Murder on the Orient Express

The power of Hollywood is the power to make us believe the unbelievable. That superheroes are living amongst us and using Bing. That Jai Courtney is someone who should be in films. And that Christmas starts in November. This week you can catch A Bad Moms Christmas (the film Twitter users are already calling “good to laugh at after such a long week”), Daddy’s Home 2 (a seasonal sequel to a movie I’m told exists), and Kenneth Branagh’s Murder on the Orient Express (which is so festive it starts in Jerusalem where a relic has been stollen).

Yule Branagh

It looks like a job for Belgium’s finest detective: Tintin! Just kidding, it’s Hercule Poirot (Branagh), who solves the crime and departs on the Orient Express. But by boring coincidence, the train also happens to be carrying a murder…

This film’s crimes are many. It tells instead of shows. It doesn’t make a lick of sense. And it tries to distract us from all this using picturesque scenery, A-list actors and Poirot’s ridiculous moustache, presumably used to tickle confessions out of suspects.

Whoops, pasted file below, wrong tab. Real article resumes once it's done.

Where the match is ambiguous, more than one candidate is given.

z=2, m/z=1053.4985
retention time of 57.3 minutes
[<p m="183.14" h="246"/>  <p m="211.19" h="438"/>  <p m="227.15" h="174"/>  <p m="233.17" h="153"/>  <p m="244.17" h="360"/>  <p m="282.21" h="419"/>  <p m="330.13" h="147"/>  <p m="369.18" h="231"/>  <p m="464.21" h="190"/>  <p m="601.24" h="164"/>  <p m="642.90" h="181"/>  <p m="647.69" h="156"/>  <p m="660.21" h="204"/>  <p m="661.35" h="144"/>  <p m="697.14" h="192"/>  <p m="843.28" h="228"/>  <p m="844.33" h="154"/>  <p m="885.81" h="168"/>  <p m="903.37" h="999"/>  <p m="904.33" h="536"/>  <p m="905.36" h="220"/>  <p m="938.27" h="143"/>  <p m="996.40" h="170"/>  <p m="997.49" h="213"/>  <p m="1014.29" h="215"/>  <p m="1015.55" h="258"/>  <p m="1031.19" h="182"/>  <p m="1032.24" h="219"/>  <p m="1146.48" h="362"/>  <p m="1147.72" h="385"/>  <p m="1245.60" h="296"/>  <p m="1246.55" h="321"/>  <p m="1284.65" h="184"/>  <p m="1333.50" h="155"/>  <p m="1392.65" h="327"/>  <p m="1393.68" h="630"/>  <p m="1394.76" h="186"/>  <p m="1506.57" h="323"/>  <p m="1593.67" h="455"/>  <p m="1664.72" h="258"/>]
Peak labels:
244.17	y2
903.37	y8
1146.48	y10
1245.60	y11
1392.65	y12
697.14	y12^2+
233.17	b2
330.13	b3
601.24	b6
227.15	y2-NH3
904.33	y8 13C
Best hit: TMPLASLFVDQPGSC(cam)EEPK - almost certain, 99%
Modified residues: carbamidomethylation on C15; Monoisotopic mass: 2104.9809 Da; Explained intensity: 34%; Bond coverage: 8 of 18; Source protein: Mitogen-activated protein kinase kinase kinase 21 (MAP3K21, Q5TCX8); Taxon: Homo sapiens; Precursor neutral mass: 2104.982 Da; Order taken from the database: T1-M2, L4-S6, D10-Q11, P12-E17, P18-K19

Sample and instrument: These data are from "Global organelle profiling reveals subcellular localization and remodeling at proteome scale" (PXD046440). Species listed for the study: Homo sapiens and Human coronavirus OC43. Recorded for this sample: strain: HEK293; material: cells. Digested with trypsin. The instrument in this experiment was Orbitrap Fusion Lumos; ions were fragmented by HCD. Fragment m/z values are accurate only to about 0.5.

But flashy production design does not a murder mystery make. The key ingredient is suspense, and you won’t find any of that from here to Istanbul. It is perfectly watchable, just impossible to become invested, with all the inevitability of a delay on Southern Rail. It feels like a BBC programme shown on Christmas Day, when everyone’s already falling asleep anyway.

Pfeiffer at the Gates of Yawn

The adaptation fails to bring the page-turning quality of Agatha Christie’s novel to the big screen, resulting in an uninspired and uninspiring two hours that hardly warrants the name “Express”, but is so painfully average as to qualify as “Murder”.

Branagh’s is a preposterous picture populated by thinly-sketched archetypes played by first-class actors and Johnny Depp, who’s surely less rolling stock than laughing stock by this point.

Other players (all underused) include Daisy Ridley, Derek Jacobi, Judi Dench, Olivia Colman, Willem Dafoe and Michelle Pfeiffer. One of them has killed someone, but you won’t care who or even remember you watched it. Writing this I feel like Guy Pearce in Memento, constantly having to remind myself of what I’m doing in case I forget and start typing out my shopping list. Cheese. 

“Forgive me,” says Branagh, “I am Belgian.” Well Ken, that excuse didn’t work for Gargomel, and it certainly won’t fly here.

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